3. Total business secrecy: There is complete secrecy about the business matters, since it is the Sole trader who is solely responsible for decisions and actions. It is not necessary for the businessman to seek anybodys permission. It is also not necessary to publish any accounts. 4. Direct and close contacts with the customers: The nature of the business is very personal. There is a close contact with the customers. There are no middlemen involved. The sole trader is familiar with the likes and dislikes of his customers as well as their financial position. This enables him to take decisions regarding increasing or reducing or changing the pattern of the business. 5. Personal involvement and interest in business: The sole trader is directly involved in his business. He is the only person to gain from his business activities. Similarly he is solely responsible for any losses. This makes the businessman take keen personal interest in every business activity. C. Limitations 1. Limited capital: Sole trader is a lone businessman. He has to provide all the capital necessary for his business. His capacity, ordinarily, is bound to be limited. All the capital comes from ones personal savings or borrowings. It is for this reason that one cannot think of expanding the business. 2. Limited managerial ability and skill: A sole proprietor has to look after every facet of his business activity. It cannot be expected that he is a versatile person knowing everything and possessing every skill for managing his business. It is possible that he is not familiar with various strategies that are necessary to face the growing complications in modern business. The limited organizing capacity may limit the growth or expansion of the business. 3. Unlimited liability: The unlimited liability of the business is really a sword hanging over the head of the proprietor. If he happens to make losses in the business, his personal assets and property are at stake. He therefore, cannot afford to take any hasty decision or adopt any wrong strategy. In other words he has to be alert all the time. 4. Lack of continuity: One of the greatest demerits of the sole proprietorship is the fact that it lacks continuity. The business may literally come to an end with the death of the proprietor. The successor may or may not continue the operations. Besides, he may lack the expertise or the skill necessary to run the business with success. The successor may not be interested in the type of business which he may inherit by virtue of the death of the earlier proprietor. 5. Limited supervision: There are always limits to the capacity of a person. It is not always possible for him to manage various activities with the same efficiency. Sometimes, it is not possible for a sole trader to supervise properly because he is busy with many other jobs. In such a case he is likely to suffer.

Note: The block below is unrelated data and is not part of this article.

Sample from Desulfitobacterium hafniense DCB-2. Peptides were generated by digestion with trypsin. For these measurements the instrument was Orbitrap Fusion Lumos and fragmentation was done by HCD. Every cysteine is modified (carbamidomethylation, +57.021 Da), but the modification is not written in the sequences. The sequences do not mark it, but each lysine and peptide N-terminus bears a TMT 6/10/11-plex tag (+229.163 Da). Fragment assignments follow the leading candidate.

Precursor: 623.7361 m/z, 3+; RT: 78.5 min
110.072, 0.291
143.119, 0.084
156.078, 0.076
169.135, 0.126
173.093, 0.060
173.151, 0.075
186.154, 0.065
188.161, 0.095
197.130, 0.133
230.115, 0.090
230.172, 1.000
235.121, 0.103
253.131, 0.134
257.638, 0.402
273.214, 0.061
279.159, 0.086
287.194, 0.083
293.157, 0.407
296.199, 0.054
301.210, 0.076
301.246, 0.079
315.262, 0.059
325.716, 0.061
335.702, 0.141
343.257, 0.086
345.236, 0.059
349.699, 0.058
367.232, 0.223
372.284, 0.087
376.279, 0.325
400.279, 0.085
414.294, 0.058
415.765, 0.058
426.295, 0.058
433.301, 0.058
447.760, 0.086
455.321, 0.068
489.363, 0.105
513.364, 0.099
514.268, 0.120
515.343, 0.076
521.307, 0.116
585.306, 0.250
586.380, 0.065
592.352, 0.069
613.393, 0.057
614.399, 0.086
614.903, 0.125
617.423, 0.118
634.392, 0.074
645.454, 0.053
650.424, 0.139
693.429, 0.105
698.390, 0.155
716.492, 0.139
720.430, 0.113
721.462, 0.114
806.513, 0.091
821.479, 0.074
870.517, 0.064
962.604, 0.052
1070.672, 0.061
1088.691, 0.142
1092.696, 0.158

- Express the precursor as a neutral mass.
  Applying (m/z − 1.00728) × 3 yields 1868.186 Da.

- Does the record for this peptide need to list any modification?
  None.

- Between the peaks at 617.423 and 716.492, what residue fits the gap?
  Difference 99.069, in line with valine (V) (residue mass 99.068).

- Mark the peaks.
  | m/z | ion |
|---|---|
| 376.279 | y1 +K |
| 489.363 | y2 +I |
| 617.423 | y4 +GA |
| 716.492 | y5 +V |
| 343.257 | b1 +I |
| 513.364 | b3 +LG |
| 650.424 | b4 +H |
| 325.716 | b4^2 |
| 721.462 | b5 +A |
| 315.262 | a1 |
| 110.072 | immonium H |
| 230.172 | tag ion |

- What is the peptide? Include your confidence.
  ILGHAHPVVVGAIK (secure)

Historical Development 1.7.2 Partnership


Partnership is defined as the relationship between persons who have agreed to share the profits of a business carried on by all or any of them acting for all. Two or more persons who perform business activities are called partners and jointly they are called firm.

A. Characteristics 1. Unlimited liability: The liability of the members of the partnership firm is often unlimited, i.e., they will be liable personally for the losses caused to the business irrespective of their profit-sharing ratio. 2. Contract: There must be an agreement among the partners. If a person is not capable of entering into contract, he will not be considered as partner. 3. Mutual relations: In partnership, the partners are the owners of the property of the firm, they are entitled as agent of the firm for each other for the business activities of the firm, and they can make it liable by their act in discharging the duties for the firm. 4. Retirement of the partners: Although every partner is empowered to leave the firm, a unanimous decision should be taken if they want to get somebody out from the partnership firm. No partner can transfer his share in partnership to any other person. He may, however, do so with the consent of all other partners. 5. Profit-sharing: There must be a contract of sharing profits among the partners. If there is no contract of such nature, they will be entitled to share the profits equally, irrespective of their contribution in share capital. Indian Partnership Act does not lay down specific provision for sharing the losses. The partners if they so desire may have separate ratio of sharing profits and separate proportion of sharing the losses, and 6. Life duration: Legally, a partnership comes to an end if a partner dies, retires, or becomes insolvent. But, if the remaining partners agree to work together under the original name and style of the firm, the firm will continue its business as such. B. Kinds of Partnership 1. Partnership at will: In this case, it is open for any partner to bring the relationship to an end by giving 14 days notice of his intention to the remaining partners. 2. Partnership for specific period: In this case, upon a specific period, the partnership comes to an end. Thus, if it is agreed that the partners should work for a period of two years starting from January 1, 2006, the partnership will cease to exist on December 31, 2007. 3. Partnership for specific purpose: The partnership for a purpose does not continue when the purpose is over. Thus, if a partnership firm is formed for the purpose of